So often, the days that have the most impact on our lives are the ones that start just like any other day. "Eat Your Heart Out," a St. Louis premiere written by Courtney Baron, focuses on the everyday in an affecting, moving tale of love and need in contemporary America.
Somewhere in Lebanon, in a dark, cold prison cell, three men wait to learn their fate. Will they be killed by their captors? Will their respective governments negotiate for their freedom? Will they lose their minds and slowly go insane as they wait in the small, cramped cell for release, or at least some news from home? "Someone Who'll Watch Over Me" examines these questions in this gut-wrenching drama set in a single, dark cell.
The rape and murder of an innocent 13-year-old factory girl and the subsequent incarceration and trial of the accused rapist is most definitely not a standard musical theme. R-S Theatrics production of "Parade," a musical by Alfred Uhry and Jason Robert Brown, bravely explores this story in a moving, and often emotionally compelling, show.
"Never safe - always R-S" is the somewhat cryptic motto of R-S Theatrics, a local small professional theatre company that boldly goes where many other groups have rarely, if ever, gone before. An outgrowth of the now defunct Soundstage Productions, which specialized in staged readings of new and rarely-performed scripts, R-S is fearless about bringing different and challenging material to St. Louis audiences. Their current project, Jason Robert Brown's 1998 musical drama "Parade," just might be the Platonic Ideal of an R-S show.
Alex Phillips and David Reddick
There are two types of cafes in the movies. There's the hive of romance -- think Brad Pitt and Claire Forlani in "Meet Joe Black" -- a cozy room with warm, milky drinks and longing eyes.
One of R-S Theatrics’ promotional slogans is “Never safe. Always R-S.” I think this means that the company doesn’t put on tired old shows, and is true to its self-definition, but I’ve never thought it made much sense until now.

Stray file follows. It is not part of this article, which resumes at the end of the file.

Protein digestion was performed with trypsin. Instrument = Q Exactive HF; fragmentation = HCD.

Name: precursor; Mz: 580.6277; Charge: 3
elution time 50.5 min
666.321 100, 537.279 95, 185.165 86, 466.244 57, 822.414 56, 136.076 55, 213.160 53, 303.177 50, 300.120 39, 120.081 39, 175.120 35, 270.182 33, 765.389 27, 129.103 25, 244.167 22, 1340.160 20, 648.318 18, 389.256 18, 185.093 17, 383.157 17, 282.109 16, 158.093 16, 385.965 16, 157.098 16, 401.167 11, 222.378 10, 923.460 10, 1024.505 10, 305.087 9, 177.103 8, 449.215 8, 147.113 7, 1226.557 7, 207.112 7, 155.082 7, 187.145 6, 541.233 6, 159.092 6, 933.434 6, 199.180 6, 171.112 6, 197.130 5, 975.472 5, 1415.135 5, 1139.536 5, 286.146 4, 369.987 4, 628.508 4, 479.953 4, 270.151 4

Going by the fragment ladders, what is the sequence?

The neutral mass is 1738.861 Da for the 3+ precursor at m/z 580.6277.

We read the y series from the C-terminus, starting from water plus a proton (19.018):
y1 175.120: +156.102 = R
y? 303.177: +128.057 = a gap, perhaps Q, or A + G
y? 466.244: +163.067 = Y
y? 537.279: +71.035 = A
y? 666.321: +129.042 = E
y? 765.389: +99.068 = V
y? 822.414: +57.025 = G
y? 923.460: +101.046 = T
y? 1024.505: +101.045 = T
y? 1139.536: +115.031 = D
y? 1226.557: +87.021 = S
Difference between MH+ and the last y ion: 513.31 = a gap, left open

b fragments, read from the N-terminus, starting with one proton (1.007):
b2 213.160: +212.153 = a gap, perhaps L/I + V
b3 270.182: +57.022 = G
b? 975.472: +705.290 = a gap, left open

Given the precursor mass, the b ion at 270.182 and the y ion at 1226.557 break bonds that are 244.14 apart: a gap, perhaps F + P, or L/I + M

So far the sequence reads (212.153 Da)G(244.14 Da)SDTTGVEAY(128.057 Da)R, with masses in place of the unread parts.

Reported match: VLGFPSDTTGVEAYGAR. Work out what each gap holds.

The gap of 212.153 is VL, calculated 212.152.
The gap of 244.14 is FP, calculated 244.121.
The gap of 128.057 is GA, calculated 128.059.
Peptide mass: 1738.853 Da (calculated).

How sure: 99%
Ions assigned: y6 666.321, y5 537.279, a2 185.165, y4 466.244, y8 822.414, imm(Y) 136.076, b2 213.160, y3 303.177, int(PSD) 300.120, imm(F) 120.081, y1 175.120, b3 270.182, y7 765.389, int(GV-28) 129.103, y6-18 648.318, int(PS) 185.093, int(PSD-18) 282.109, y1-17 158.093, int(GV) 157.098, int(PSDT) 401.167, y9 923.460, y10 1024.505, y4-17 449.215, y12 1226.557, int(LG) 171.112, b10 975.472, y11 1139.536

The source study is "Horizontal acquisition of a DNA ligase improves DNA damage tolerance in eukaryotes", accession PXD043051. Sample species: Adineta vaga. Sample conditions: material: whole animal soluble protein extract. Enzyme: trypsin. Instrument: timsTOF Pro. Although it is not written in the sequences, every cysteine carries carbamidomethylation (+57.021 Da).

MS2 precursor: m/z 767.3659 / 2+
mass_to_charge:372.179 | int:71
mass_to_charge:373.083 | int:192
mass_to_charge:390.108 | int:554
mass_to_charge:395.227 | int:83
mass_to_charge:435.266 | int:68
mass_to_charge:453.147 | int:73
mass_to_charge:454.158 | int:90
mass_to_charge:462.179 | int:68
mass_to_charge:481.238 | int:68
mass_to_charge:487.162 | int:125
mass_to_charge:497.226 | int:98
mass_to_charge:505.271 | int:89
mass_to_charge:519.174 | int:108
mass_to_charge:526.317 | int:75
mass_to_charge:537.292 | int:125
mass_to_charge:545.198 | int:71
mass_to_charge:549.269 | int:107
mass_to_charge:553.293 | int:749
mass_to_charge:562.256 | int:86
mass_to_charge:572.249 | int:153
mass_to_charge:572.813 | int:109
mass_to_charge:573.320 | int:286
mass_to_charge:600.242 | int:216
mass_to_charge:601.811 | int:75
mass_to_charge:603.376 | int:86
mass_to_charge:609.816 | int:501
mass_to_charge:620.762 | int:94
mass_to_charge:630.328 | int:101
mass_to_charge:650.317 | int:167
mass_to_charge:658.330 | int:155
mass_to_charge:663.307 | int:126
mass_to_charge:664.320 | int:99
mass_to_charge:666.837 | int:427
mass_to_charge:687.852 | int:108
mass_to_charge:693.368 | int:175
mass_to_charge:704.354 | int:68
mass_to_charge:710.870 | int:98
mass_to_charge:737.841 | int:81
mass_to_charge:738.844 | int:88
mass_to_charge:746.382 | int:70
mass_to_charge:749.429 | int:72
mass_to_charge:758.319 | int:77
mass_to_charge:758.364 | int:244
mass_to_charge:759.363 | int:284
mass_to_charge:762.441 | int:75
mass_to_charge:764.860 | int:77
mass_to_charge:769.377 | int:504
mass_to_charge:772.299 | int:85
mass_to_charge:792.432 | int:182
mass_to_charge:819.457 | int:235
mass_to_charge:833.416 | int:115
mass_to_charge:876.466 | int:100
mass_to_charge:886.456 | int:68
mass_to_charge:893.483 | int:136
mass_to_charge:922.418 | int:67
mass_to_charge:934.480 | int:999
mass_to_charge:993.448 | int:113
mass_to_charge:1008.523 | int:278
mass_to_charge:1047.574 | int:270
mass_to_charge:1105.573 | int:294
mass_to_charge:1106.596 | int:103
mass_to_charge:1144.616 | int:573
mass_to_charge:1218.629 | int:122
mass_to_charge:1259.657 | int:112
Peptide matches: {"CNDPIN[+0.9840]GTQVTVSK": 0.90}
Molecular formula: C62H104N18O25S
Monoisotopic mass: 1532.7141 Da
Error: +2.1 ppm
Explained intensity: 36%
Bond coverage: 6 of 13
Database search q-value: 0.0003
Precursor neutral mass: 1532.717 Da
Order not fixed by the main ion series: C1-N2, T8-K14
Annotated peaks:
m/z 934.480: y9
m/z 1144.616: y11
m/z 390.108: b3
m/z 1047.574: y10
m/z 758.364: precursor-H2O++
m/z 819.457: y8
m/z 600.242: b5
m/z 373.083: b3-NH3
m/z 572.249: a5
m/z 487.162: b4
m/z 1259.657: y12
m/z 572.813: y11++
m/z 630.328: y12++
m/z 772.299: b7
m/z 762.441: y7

Somebody at R-S Theatrics likes weird. Last year, they produced a staged reading of Andrew Hinderaker's play Suicide, Incorporated. Now they're doing a fully staged production of Suicide, Incorporated. Actually, it's not that much more fully staged that the previous, pretty fully staged one – well staged in both cases.
Mr. and Mrs. Zero (Chuck Brinkley, Kimberly D. Sansone) have been married 25 years. Mr. Zero has worked as a bookkeeper for 25 years. Mr. Zero is unhappy. Mrs. Zero is unhappy. When Mr. Zero is fired instead of getting the promotion he expected, he kills his boss, is executed and eventually learns the secret. The end.
Neil Labute's Autobahn is a pleasant twist from the usual structure of plays. It is a compilation of seven short plays, presented as one. Each vignette, or short one act takes place in the front seat of an automobile with two characters, and of course, different situations that range from serious to funny to absurd.
Jesus would have hopped the ‘A’ Train to come watch this performance. Spectacular! Guirgis’ masterful story telling was obvious from the beginning. The play starts with Angel Cruz (Adam Flores) front center on his knees attempting to pray in a prison cell. And from there on out I was hooked.